Even if you’re only trying to quiet the valve train, not rebuild your engine, you need to examine every component. You can only properly adjust the valve train, after removing and closely scrutinizing each part. Usually, the rocker arms, pushrods and valve stems. (the cylinder heads do not need to come off at this point).

If the lash on one valve seems very loose or tight, there is something wrong.

A very loose valve may indicate a very worn rocker arm, bent pushrod, mushroomed valve stem or the like. In contrast, a very tight valve on one cylinder may mean that, valve recession is occurring. As a result, the valve is starting to pull through the cylinder head.
Valve Seat Recession
Valve Seat Recession

Sucked In Exhaust Valve Seat, Service the heads or you may drop a valve. The best approach when adjusting the valves on any engine. Is, to remove the valve train parts to study them, while noting their location. You want each part going back on where it came from. This is due to wear patterns.

Part 2 Valve Lash

My suggestion is that if the engine has been in service for many years. Then, it is best to install new lifters, rocker arms, bolts, pushrods and lock nuts. These are inexpensive parts, and you shouldn’t hesitate to replace them. This way, everything is new when you perform the final adjustment. And, the valve train should be nice and quiet, and not pose a threat to the engine.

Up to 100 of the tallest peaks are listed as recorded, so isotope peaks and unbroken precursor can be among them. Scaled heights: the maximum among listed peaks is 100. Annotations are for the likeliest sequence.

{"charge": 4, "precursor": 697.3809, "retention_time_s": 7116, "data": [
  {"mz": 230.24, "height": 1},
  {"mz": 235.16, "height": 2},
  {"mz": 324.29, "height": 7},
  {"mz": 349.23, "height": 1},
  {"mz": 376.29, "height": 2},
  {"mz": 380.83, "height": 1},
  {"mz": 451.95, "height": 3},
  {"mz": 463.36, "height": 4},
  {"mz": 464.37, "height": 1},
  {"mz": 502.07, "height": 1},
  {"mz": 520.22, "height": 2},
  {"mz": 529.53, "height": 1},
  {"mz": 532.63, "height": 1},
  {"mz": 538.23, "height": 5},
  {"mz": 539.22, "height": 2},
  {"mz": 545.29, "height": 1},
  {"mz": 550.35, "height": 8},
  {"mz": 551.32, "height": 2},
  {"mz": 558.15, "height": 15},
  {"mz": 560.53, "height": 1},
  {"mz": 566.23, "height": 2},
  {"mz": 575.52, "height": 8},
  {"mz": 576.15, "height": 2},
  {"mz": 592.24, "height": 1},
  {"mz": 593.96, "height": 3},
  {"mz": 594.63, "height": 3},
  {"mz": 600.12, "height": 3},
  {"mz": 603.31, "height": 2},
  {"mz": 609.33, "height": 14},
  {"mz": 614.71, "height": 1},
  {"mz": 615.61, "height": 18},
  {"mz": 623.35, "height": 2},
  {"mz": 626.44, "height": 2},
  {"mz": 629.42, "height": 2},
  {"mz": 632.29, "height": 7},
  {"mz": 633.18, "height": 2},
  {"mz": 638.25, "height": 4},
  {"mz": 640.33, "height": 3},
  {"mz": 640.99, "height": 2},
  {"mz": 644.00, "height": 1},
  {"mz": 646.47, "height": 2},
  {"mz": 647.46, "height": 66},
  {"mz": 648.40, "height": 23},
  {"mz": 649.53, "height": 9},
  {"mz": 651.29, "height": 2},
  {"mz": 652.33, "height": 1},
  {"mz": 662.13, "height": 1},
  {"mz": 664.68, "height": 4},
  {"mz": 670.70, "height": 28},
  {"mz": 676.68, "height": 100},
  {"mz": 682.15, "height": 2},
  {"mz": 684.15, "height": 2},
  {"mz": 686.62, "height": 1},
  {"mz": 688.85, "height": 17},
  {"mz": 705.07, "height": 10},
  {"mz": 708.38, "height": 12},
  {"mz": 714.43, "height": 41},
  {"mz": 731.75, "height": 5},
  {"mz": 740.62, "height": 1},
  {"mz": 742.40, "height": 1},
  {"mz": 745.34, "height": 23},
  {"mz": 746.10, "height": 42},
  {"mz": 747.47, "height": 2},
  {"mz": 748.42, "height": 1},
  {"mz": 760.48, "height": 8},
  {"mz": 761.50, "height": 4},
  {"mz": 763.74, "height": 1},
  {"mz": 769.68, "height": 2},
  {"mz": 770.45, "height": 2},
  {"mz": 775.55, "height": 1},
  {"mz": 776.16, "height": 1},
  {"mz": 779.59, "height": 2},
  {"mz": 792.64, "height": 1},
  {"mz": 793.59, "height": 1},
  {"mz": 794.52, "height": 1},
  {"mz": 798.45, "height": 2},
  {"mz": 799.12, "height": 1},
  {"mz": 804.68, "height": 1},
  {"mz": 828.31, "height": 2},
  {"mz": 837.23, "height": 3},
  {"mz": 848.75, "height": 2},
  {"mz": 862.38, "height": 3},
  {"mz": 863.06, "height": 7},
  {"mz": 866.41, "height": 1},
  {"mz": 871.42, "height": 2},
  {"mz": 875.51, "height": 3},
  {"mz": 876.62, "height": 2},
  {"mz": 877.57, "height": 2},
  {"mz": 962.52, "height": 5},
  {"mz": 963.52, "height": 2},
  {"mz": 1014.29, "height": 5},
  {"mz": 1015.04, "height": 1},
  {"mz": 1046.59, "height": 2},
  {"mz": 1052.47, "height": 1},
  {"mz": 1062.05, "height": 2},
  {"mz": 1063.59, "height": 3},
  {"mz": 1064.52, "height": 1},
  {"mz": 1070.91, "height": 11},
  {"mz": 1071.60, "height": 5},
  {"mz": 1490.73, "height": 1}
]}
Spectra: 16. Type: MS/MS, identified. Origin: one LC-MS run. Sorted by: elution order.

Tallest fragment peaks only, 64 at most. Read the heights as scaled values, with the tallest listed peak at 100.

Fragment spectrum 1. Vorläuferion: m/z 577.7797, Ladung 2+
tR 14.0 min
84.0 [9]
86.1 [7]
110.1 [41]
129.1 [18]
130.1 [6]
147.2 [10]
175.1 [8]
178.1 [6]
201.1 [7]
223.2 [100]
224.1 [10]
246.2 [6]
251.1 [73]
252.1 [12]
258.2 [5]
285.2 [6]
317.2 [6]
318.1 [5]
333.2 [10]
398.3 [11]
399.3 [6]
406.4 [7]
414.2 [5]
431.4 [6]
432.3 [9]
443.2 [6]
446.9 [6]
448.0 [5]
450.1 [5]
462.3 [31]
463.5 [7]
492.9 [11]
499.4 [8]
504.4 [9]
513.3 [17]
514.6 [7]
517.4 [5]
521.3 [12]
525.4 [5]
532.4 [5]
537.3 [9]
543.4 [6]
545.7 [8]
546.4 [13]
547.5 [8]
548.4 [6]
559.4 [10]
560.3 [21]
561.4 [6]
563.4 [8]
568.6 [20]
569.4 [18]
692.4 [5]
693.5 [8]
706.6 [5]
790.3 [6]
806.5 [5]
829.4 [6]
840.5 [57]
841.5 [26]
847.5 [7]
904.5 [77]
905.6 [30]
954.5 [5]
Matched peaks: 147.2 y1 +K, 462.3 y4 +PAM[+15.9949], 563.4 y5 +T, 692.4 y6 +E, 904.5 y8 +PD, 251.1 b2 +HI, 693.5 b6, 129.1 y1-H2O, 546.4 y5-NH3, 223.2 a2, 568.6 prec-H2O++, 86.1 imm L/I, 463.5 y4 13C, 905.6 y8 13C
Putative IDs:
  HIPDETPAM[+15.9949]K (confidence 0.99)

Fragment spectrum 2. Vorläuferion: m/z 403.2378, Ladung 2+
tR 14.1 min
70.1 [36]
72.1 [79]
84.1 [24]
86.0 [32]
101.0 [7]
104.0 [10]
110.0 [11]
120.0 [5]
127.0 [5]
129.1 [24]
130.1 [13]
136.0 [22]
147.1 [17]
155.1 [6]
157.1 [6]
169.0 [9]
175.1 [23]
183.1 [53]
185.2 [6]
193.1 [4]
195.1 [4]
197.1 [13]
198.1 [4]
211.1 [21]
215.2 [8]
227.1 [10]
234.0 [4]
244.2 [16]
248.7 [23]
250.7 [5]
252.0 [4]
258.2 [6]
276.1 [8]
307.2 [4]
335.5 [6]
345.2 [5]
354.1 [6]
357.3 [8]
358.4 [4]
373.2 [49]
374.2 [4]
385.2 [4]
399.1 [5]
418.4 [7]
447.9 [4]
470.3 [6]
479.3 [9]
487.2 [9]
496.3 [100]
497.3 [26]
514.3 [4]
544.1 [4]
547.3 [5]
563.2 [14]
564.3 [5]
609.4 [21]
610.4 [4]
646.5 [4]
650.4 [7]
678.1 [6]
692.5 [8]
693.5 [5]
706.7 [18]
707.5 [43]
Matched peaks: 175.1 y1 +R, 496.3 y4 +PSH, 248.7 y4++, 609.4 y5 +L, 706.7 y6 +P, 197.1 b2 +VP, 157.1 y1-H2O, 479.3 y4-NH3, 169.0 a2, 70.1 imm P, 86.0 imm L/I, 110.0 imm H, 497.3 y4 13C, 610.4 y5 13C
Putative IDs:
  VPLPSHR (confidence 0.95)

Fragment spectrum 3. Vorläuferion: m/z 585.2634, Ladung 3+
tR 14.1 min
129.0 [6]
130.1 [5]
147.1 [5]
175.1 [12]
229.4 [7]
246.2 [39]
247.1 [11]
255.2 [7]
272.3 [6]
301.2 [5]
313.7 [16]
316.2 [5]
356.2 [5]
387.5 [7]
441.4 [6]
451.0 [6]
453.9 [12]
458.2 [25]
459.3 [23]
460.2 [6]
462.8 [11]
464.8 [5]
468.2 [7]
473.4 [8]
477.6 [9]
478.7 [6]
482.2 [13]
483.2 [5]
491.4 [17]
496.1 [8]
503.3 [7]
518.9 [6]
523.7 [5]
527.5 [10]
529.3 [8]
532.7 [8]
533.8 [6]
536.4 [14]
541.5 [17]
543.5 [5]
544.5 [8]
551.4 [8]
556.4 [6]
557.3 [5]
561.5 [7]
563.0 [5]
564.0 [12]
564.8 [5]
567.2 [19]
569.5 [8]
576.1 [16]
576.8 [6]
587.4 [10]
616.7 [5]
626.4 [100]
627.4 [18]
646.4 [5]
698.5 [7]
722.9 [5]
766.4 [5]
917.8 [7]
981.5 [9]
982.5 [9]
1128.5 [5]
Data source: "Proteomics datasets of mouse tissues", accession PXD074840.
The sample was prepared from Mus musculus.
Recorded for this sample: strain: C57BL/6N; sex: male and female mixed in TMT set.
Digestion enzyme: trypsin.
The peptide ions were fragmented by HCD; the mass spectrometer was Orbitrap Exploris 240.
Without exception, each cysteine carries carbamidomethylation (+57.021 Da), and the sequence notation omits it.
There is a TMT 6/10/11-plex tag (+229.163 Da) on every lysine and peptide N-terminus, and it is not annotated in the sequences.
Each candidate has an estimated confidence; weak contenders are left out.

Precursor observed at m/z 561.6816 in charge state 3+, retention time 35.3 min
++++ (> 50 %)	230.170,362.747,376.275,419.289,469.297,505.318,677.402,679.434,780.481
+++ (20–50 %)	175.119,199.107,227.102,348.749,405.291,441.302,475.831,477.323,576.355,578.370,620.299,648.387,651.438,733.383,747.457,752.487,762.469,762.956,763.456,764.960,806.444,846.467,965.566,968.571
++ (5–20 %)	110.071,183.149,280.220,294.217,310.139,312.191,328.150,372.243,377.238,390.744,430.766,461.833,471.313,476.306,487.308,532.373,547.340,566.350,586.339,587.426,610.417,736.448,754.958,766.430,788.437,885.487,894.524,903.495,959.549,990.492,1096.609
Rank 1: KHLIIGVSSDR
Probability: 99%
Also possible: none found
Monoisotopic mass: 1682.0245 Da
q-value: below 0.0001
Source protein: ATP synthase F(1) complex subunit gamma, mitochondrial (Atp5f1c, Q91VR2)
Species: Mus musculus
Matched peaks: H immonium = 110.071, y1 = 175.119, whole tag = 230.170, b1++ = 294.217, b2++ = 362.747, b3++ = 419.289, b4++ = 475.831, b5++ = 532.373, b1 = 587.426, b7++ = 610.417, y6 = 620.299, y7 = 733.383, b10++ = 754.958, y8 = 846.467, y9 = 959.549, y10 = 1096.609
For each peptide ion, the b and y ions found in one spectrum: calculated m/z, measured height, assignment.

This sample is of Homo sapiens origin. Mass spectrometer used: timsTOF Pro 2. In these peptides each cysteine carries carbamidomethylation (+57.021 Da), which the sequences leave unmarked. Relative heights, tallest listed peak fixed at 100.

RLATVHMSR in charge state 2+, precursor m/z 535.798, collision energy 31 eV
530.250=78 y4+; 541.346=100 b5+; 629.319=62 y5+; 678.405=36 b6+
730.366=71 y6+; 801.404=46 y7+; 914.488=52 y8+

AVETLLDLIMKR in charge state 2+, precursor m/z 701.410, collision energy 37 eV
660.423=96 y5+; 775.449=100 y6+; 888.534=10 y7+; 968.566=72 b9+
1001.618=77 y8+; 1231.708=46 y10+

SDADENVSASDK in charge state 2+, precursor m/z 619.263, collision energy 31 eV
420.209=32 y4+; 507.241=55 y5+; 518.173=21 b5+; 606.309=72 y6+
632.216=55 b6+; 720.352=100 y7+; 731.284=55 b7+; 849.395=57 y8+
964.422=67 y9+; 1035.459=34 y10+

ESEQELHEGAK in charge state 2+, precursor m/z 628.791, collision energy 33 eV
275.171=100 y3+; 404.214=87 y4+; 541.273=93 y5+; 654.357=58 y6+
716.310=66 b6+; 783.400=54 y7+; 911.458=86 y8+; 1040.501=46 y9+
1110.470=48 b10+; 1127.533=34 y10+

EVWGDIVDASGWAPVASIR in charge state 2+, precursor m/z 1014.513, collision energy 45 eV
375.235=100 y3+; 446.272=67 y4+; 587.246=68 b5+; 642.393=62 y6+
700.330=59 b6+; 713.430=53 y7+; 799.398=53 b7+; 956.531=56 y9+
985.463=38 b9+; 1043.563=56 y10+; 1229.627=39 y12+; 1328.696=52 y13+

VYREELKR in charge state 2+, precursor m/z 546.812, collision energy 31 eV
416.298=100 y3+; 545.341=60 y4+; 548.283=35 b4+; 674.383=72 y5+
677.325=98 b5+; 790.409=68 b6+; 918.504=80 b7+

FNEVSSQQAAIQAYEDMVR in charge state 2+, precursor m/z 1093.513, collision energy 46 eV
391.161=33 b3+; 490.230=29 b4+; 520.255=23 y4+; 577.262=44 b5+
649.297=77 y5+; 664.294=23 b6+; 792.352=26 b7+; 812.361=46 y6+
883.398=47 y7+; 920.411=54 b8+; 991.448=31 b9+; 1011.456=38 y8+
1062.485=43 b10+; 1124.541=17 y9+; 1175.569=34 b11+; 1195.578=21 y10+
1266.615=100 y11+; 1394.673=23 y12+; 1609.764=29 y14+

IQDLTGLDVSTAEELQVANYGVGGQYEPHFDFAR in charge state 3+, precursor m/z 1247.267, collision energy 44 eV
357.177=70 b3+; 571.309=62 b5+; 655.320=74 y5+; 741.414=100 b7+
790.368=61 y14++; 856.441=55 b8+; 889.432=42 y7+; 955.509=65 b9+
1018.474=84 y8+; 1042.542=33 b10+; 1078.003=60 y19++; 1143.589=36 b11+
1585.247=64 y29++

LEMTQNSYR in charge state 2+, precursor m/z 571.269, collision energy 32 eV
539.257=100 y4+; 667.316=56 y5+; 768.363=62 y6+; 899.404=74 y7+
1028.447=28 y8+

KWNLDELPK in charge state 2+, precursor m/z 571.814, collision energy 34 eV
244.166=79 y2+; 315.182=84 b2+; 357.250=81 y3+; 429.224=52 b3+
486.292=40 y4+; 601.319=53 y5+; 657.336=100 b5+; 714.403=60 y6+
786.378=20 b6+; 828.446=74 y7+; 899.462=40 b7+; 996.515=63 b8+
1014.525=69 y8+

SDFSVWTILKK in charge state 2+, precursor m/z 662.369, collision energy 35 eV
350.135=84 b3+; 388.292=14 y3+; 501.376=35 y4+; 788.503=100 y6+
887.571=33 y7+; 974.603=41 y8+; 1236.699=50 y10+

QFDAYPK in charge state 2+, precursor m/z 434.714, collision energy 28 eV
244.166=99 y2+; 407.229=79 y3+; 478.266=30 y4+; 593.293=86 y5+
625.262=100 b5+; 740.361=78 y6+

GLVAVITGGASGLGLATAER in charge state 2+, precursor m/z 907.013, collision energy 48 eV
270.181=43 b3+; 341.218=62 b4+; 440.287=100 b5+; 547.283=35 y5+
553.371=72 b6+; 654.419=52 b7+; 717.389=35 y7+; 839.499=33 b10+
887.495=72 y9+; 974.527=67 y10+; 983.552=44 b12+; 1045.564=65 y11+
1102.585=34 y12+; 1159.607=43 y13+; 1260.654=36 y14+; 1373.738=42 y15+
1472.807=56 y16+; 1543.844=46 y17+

Some engines use rocker shafts or a bridge between the valves (like on some Oldsmobiles).

To get the preload correct, you may have to install shims. As always, it is best to familiarize yourself with the proper steps from a factory shop manual. There are many different thoughts on how to position the valves, when adjusting an engine with rocker studs. Some manuals tell you to mark the balancer. Then, jump around to different cylinders, that have the lifter on the base circle of the cam.

Part 3 Valve Lash

Personally, I find that method burdensome. It is often hard to see the balancer on newer engines. I do not like moving all my tools and my fender cover from side to side. And, it gives the lifters a chance to bleed down, more than I would like.

The method that I use is to use a helper or a jumper switch to bump the starter, until the cylinder I am working on has both valves closed. Then I am sure the lifters are on the base circle.

Remote Control Starter Switch
Remote Control Starter Switch

Once the lifters are positioned properly, try to twist the rocker arm from side to side, to check for play. If all looks good, loosen the lock nut slightly, while trying to twist the pushrod, between your fingers. When the push rod starts to turn, stop loosening the nut.

Setting Valve Lash On Chevrolet
Setting Valve Lash On Chevrolet

Then start tightening the nut, while twisting the pushrod, between your fingers. When the pushrod will no longer turn, you’ve reached zero lash. Now turn the nut between one half and one full turn, to set the preload. Follow the same procedure on the other valve, and then move on to the rest of the cylinders.


Start the engine with the rocker covers off, or with the covers just dropped in place. Listen for any noise, and recheck the oil flow to the rocker arms. If done properly, the engine should be smooth, quiet and powerful.

Eliminating valve lash clatter, is one benefit of adjusting the clearance. Also, the engine will likely become, smoother and more responsive. In addition, correct clearance can extend the life of the valve system.